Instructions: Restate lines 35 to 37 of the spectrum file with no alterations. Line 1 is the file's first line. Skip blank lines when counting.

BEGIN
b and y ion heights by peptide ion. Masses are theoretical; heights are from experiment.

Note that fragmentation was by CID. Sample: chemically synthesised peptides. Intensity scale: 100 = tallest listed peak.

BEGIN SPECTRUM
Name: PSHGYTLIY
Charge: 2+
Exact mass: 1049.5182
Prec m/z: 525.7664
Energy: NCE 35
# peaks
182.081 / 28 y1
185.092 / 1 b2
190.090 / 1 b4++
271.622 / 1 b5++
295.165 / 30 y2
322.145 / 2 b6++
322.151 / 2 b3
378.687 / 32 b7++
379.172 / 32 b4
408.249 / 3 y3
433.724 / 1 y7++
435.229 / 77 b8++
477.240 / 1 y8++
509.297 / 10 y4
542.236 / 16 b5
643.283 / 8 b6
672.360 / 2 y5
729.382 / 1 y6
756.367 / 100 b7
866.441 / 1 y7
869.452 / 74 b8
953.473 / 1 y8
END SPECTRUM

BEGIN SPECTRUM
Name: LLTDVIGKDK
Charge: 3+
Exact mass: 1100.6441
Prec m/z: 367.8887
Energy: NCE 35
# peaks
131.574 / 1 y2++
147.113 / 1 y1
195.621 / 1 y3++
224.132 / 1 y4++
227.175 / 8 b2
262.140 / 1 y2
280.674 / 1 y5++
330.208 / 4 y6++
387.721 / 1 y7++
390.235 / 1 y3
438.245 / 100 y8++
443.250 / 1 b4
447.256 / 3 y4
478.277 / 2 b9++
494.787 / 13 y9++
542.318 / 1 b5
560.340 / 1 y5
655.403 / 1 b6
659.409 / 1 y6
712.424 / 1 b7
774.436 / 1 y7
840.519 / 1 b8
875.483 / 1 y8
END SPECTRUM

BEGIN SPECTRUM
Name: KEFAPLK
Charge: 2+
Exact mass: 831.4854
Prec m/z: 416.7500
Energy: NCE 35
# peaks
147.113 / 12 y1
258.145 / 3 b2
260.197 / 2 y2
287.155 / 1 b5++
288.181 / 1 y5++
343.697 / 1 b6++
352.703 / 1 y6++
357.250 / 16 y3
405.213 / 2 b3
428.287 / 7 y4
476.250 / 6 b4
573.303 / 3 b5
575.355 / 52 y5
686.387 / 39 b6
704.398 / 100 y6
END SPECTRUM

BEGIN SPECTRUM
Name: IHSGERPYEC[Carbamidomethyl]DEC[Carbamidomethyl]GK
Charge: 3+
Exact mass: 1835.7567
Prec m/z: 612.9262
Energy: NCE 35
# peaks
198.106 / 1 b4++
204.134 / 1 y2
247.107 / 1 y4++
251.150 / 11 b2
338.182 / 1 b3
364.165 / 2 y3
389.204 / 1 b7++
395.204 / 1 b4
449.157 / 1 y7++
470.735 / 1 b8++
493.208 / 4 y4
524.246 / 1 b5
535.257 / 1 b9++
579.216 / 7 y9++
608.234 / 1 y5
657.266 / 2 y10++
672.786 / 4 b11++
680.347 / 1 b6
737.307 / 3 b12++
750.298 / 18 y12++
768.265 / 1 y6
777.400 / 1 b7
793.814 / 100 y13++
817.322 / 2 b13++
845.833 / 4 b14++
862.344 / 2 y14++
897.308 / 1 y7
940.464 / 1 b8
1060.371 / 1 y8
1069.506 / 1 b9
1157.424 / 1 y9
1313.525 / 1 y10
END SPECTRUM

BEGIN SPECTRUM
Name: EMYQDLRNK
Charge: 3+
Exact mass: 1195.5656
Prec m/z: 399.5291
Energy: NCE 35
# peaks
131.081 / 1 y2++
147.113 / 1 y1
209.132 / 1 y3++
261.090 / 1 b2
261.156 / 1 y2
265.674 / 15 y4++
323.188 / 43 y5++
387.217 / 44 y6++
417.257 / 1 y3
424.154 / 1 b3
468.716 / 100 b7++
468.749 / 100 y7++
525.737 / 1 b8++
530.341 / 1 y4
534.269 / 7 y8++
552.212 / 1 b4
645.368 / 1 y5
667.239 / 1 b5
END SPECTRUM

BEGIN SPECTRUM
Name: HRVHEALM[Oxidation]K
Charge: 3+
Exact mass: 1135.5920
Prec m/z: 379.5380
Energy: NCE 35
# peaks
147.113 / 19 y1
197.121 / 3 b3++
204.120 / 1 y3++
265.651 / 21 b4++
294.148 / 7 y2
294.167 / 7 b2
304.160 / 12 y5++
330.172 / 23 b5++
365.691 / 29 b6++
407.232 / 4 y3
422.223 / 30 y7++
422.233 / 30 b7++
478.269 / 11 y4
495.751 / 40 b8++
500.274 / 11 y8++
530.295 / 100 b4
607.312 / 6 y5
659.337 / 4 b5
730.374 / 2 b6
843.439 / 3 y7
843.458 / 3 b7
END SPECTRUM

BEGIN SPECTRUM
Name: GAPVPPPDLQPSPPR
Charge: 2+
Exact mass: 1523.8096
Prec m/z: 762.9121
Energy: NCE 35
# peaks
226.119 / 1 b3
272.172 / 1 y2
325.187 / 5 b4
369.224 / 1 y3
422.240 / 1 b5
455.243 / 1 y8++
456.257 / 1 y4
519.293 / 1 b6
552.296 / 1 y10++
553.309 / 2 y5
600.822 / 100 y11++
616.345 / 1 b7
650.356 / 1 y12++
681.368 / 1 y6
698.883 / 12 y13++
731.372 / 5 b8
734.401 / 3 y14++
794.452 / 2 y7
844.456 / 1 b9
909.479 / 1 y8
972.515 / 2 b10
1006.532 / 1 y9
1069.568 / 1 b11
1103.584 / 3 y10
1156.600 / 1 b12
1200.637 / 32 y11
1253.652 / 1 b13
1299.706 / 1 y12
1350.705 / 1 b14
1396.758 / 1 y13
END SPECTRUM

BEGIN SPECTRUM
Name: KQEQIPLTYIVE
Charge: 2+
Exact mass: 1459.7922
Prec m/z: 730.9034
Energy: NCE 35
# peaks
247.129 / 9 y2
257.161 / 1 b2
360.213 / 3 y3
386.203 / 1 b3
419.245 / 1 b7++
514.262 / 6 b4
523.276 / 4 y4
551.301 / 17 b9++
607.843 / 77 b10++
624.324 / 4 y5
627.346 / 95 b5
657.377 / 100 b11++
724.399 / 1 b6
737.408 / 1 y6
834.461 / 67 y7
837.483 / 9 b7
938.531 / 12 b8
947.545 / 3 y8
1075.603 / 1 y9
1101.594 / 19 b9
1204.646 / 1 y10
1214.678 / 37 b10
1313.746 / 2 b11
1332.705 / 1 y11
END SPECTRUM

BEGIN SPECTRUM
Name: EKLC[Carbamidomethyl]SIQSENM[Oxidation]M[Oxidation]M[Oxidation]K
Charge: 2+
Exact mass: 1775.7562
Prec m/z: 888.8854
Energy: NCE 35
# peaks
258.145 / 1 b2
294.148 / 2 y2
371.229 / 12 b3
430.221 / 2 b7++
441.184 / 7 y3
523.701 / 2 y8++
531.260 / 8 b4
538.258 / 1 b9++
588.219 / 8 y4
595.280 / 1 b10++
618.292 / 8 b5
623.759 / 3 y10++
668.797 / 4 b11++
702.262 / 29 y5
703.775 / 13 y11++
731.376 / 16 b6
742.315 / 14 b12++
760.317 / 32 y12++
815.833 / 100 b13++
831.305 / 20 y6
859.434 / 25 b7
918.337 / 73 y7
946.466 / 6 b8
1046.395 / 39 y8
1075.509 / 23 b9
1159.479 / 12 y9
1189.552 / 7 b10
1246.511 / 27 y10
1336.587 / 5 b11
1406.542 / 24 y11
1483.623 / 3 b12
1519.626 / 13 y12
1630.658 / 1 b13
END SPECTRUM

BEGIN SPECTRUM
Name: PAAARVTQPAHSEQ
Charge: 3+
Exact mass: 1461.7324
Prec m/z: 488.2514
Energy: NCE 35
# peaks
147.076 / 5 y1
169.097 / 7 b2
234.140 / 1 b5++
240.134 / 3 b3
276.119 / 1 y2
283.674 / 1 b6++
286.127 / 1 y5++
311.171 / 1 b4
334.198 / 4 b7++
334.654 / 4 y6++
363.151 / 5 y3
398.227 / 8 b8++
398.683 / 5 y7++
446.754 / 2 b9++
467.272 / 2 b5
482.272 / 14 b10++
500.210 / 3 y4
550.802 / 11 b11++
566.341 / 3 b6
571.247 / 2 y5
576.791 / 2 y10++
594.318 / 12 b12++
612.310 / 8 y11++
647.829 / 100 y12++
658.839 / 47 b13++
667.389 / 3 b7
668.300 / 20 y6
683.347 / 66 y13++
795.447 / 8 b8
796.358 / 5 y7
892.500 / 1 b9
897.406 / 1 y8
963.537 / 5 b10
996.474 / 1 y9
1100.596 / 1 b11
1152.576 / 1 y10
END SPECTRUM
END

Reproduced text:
Charge: 3+
Exact mass: 1100.6441
Prec m/z: 367.8887